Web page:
CHARLESTON, W.Va. -- Federal authorities identified 13 "A-list" offenders from this year's Drug Market Intervention initiative targeting Charleston's West Side.
All of the men have been charged with drug offenses and none will receive the second chance offered to their counterparts on the U.S. Attorney's "B-list" of offenders. Charges against the 13 men have already been filed in U.S. District Court.
Some have only recently been indicted, while a handful has plea hearings scheduled.
The 13 were identified as: Antoine Maurice Brown, 30, of Charleston, conspiracy to distribute heroin and crack cocaine; Jamaal D. Davis, 22, of Charleston, conspiracy to distribute heroin and crack cocaine; Deandre D. Coleman, 22, of Charleston, conspiracy to distribute heroin and crack cocaine; Derrick Dujuan Greathouse, 36, of Columbus, Ohio, possession of crack cocaine with intent to distribute; Matt Quinn, 22, of Charleston, possession of heroin with intent to deliver; Willie Slocum Jr., 34, of Detroit, conspiracy to distribute more than 100 grams of heroin; Clifton Belcher, 24, of Charleston, distribution of crack cocaine; Brandon "Fresh" Solomon, 19, of Charleston, distribution of heroin; Donnell Dwayne Diego, 33, of Charleston, felon in possession of a firearm and possession of oxycodone with intent to distribute; William Richmond, 31, of Charleston, distribution of crack cocaine; Kermit Ware III, 24, of Charleston, using a telephone to facilitate a drug trafficking crime; Braheem Griffin, 19, of Charleston, felon in possession of a firearm; Curtis Watkins, 24, of Charleston, felon in possession of a firearm.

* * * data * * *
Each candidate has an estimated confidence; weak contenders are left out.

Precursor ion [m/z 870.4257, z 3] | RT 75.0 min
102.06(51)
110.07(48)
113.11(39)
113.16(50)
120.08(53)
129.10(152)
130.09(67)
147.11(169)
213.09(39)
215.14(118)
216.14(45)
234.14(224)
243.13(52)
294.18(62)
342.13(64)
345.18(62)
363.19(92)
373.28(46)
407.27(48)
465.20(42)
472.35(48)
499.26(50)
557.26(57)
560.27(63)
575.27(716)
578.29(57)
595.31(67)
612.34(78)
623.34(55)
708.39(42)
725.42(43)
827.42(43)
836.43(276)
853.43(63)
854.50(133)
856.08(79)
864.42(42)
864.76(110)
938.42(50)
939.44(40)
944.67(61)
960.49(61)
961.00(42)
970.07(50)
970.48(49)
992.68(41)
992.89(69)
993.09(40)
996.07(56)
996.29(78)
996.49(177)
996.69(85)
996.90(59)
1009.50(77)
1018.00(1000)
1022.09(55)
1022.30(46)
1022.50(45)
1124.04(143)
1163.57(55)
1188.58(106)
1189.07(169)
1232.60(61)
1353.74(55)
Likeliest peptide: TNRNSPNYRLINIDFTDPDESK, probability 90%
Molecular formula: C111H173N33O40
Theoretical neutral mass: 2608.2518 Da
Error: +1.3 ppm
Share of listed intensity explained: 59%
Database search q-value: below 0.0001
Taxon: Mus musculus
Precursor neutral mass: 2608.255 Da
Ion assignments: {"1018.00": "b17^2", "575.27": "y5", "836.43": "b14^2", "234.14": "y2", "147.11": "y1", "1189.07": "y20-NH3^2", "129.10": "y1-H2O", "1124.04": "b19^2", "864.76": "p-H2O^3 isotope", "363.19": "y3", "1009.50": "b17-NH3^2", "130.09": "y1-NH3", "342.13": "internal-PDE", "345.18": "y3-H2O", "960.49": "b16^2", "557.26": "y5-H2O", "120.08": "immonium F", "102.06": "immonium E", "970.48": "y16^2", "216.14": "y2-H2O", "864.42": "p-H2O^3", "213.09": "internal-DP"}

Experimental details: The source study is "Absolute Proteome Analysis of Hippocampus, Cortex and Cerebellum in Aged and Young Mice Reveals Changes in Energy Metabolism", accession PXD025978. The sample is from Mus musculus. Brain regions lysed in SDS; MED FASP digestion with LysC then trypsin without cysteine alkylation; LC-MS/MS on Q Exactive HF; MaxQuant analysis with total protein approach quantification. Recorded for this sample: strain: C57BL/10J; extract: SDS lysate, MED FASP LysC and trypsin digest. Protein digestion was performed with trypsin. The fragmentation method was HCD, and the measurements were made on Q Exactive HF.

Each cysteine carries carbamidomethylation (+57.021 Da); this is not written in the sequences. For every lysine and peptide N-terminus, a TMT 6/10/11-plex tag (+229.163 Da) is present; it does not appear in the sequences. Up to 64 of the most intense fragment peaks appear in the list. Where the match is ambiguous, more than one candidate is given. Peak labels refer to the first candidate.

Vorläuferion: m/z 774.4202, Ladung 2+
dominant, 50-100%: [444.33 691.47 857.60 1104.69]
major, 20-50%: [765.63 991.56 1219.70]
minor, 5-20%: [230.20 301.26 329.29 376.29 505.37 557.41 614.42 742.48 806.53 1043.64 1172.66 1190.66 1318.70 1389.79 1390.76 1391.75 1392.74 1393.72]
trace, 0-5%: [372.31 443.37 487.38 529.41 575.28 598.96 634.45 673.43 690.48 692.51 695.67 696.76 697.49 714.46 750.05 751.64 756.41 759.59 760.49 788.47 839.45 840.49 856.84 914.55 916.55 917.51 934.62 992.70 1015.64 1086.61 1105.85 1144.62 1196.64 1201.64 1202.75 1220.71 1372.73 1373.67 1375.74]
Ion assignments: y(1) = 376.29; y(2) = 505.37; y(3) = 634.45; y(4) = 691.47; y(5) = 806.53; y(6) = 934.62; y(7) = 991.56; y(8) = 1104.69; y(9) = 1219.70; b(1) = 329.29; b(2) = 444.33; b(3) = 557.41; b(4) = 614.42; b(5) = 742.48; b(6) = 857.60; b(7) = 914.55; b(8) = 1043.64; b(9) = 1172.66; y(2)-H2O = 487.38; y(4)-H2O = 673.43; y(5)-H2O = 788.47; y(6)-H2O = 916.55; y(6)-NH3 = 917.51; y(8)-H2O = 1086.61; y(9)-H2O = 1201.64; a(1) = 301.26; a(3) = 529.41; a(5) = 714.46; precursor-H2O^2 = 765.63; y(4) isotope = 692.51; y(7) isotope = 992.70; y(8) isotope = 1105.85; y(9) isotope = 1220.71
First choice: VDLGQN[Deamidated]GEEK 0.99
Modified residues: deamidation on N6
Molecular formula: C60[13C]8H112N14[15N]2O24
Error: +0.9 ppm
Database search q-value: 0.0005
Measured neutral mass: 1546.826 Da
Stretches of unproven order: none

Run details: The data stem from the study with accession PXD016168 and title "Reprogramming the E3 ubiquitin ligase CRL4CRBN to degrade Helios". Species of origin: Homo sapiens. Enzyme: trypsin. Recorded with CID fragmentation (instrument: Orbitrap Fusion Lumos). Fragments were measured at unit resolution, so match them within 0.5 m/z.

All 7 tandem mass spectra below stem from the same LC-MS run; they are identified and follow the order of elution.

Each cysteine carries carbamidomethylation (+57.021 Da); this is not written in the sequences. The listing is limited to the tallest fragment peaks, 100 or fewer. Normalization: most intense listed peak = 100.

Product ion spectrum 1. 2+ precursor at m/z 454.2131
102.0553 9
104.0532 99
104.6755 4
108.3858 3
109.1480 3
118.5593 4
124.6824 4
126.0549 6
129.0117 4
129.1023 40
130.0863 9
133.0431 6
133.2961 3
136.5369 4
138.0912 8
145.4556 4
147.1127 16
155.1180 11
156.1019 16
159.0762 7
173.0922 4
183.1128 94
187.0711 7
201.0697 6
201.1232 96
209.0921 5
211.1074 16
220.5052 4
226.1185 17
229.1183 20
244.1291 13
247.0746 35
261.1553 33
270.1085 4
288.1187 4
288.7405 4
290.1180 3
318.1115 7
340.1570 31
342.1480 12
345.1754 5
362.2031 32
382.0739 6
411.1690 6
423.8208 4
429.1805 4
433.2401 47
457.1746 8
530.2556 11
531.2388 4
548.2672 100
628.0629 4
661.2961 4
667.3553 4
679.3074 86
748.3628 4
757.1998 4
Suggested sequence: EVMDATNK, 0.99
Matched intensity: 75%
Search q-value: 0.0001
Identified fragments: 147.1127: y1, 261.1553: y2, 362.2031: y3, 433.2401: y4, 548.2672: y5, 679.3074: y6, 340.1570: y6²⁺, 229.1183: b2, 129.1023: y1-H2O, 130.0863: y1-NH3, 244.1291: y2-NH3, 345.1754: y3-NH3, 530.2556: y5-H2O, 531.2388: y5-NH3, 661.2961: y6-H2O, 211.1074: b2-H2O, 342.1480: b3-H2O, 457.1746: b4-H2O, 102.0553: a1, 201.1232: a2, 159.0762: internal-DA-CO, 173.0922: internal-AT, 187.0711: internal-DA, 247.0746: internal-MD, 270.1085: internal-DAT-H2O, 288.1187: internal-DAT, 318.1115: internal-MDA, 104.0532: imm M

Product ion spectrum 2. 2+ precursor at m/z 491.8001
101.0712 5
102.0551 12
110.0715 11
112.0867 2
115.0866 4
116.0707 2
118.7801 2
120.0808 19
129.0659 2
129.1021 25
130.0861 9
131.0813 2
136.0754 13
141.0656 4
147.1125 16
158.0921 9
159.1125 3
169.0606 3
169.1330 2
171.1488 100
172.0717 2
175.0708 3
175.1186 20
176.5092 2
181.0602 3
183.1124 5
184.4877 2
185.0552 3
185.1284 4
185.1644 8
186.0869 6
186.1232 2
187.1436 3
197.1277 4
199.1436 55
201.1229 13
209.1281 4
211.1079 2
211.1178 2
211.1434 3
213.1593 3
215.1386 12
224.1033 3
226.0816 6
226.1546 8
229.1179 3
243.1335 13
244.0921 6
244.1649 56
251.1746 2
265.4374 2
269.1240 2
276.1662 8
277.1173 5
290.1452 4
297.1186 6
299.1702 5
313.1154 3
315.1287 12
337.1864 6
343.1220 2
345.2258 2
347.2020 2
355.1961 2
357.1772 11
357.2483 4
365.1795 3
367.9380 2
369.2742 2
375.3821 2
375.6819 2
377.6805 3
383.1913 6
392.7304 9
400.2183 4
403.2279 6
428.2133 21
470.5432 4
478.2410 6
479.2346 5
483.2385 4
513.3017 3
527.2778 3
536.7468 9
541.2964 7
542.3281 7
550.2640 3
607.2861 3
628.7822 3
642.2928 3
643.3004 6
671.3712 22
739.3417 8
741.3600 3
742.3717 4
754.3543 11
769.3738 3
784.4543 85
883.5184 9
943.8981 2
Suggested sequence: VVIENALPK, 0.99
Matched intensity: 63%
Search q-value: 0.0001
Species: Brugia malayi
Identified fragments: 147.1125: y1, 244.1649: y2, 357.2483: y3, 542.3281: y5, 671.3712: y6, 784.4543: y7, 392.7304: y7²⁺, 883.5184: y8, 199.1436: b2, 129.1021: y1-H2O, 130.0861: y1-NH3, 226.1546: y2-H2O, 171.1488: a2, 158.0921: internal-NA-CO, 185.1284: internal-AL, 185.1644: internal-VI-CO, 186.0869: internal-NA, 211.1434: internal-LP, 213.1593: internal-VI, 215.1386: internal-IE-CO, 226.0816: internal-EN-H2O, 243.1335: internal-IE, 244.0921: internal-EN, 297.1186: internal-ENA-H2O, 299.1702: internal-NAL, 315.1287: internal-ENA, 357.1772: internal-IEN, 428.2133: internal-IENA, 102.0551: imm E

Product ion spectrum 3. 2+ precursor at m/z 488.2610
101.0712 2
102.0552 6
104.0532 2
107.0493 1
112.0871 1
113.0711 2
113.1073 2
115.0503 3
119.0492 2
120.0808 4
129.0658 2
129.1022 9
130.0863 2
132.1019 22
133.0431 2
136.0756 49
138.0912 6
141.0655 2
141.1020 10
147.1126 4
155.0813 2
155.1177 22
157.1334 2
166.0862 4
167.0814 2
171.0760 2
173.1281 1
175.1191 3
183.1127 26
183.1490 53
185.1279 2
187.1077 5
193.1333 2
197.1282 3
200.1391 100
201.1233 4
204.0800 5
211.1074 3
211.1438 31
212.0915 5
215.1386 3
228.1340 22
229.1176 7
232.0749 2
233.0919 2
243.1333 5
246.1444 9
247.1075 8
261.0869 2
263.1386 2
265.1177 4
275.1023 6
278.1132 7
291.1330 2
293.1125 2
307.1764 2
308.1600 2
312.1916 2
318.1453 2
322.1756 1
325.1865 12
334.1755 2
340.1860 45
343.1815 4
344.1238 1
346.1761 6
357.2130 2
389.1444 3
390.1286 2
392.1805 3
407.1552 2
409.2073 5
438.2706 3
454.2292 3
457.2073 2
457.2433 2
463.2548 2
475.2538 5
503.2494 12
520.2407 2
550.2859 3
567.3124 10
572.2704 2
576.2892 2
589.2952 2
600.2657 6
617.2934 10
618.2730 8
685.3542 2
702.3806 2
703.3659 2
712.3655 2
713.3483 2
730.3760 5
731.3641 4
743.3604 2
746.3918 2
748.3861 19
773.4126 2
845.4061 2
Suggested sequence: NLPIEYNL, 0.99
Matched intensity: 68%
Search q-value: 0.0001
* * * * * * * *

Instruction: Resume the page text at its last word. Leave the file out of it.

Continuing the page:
Their names and photographs lined the walls Thursday evening at the staged intervention at New Covenant Missionary Baptist Church on First Avenue where federal and local authorities met with the five individuals on the "B-list" of offenders.
Those five, made up of four men and one woman, were non-violent offenders who had been involved in drug activity. The community was willing to give those five a second, but last, chance to turn their lives around.
Their names were not released, as they have not been prosecuted.
The initiative, which is in its second year, is similar to one that operated with some success in Huntington. The program ran in Huntington's Fairfield neighborhood, which was once the site of 60 percent of the city's drug crimes. That number dropped to 10 percent after the initiative's run, according to the U.S. Attorney's office.
The program was first implemented in High Point, N.C. Authorities identified the crime-laden areas, identified the drug dealers and then built cases against them. Then the cases were broken down, classifying the most violent offenders as "A-listers" and the non-violent offenders as "B-listers."
Those non-violent offenders then are called in for an "intervention" and to hear from law enforcement and the community. They are offered opportunities to get treatment for addiction if that is an issue and also help with employment and education.
If they fail at the attempt at rehabilitation they are prosecuted with the "A-listers," whose cases already are in the works.